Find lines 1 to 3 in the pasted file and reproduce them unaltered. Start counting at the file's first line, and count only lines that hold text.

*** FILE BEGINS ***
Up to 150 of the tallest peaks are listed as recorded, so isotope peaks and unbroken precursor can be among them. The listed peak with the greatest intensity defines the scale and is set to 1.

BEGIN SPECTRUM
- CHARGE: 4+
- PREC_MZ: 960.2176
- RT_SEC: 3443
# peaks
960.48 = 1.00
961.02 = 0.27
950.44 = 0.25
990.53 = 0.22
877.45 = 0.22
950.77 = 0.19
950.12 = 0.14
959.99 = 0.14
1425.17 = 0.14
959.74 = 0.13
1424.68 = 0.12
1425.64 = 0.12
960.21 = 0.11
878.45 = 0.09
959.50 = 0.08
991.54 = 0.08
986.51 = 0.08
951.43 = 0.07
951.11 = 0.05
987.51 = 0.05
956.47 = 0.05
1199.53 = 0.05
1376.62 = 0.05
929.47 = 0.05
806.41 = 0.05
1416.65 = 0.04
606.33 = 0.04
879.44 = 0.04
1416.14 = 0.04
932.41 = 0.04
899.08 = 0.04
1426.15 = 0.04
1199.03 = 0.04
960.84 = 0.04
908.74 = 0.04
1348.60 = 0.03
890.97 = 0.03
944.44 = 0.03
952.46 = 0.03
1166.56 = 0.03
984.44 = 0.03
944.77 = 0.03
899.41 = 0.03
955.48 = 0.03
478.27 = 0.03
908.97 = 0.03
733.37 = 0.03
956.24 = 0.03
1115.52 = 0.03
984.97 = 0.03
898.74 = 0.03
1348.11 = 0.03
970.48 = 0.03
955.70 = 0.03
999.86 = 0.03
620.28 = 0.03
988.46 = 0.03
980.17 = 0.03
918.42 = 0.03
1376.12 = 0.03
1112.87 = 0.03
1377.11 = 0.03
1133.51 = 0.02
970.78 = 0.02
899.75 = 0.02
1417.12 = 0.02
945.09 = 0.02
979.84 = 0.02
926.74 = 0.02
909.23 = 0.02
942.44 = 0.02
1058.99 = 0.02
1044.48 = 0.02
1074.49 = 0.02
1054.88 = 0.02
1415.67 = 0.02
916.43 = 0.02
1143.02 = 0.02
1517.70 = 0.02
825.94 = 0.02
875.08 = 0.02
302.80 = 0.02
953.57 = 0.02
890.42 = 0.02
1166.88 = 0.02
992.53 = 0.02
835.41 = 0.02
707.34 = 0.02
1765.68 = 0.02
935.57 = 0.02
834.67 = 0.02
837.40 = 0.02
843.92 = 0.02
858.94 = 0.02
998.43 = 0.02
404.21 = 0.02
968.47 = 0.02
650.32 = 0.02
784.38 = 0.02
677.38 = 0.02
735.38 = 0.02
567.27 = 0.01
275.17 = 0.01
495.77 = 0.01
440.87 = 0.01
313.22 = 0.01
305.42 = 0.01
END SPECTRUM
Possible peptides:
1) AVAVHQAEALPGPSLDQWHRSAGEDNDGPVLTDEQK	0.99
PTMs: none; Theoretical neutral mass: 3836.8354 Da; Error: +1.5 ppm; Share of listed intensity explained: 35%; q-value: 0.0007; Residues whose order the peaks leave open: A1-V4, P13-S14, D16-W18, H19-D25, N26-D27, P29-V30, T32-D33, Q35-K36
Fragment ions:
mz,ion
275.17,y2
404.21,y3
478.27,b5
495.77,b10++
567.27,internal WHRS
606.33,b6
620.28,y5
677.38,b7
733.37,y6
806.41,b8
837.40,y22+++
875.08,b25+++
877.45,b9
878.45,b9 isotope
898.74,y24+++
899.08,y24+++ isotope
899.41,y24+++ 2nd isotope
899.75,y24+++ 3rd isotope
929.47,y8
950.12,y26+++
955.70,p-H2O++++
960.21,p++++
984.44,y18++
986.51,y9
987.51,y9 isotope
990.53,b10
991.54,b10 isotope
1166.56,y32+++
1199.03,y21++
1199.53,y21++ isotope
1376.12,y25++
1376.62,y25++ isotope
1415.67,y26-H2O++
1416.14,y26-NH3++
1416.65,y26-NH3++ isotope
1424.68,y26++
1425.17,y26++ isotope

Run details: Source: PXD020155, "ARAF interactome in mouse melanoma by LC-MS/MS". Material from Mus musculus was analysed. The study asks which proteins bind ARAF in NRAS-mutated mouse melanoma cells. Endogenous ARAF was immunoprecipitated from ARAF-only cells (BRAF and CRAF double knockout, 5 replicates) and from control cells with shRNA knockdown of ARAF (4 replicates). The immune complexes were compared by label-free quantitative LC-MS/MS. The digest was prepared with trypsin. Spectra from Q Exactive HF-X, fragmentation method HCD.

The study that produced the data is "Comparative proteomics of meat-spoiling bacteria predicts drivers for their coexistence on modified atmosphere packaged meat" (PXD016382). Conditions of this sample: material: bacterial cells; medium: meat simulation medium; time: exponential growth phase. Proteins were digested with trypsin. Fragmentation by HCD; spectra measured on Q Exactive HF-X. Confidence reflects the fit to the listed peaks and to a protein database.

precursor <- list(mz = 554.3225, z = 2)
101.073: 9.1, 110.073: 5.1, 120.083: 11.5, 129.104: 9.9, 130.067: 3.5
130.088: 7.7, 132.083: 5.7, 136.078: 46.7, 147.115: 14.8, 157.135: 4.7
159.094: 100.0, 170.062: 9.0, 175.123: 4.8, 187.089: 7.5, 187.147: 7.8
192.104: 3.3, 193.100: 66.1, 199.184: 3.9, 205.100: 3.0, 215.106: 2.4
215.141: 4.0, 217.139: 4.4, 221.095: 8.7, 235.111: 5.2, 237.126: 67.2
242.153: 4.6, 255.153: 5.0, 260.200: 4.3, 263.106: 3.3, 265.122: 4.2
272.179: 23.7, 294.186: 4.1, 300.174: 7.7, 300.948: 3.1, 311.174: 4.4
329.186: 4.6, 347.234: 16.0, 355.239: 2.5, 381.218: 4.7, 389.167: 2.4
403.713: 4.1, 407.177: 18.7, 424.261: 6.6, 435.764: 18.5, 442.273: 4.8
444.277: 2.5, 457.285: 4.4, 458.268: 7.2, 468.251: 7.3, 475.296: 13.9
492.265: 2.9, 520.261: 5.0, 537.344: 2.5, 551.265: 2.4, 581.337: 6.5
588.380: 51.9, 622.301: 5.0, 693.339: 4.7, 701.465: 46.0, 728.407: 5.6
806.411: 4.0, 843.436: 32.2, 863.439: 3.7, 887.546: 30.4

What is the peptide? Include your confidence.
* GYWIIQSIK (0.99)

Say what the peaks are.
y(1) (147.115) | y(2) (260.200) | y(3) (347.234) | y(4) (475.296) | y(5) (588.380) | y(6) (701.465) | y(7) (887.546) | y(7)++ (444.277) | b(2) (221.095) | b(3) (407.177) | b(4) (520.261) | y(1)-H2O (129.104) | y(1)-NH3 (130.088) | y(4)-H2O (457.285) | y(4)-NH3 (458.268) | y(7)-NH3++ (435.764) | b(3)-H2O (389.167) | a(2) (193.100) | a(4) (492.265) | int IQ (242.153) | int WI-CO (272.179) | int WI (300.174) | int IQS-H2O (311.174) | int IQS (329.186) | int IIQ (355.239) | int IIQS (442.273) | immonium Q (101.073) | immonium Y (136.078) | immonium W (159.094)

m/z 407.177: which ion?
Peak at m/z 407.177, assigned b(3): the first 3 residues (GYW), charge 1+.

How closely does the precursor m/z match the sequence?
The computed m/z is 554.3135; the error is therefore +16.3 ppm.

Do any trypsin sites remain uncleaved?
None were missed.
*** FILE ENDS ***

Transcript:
Up to 150 of the tallest peaks are listed as recorded, so isotope peaks and unbroken precursor can be among them. The listed peak with the greatest intensity defines the scale and is set to 1.

BEGIN SPECTRUM
- CHARGE: 4+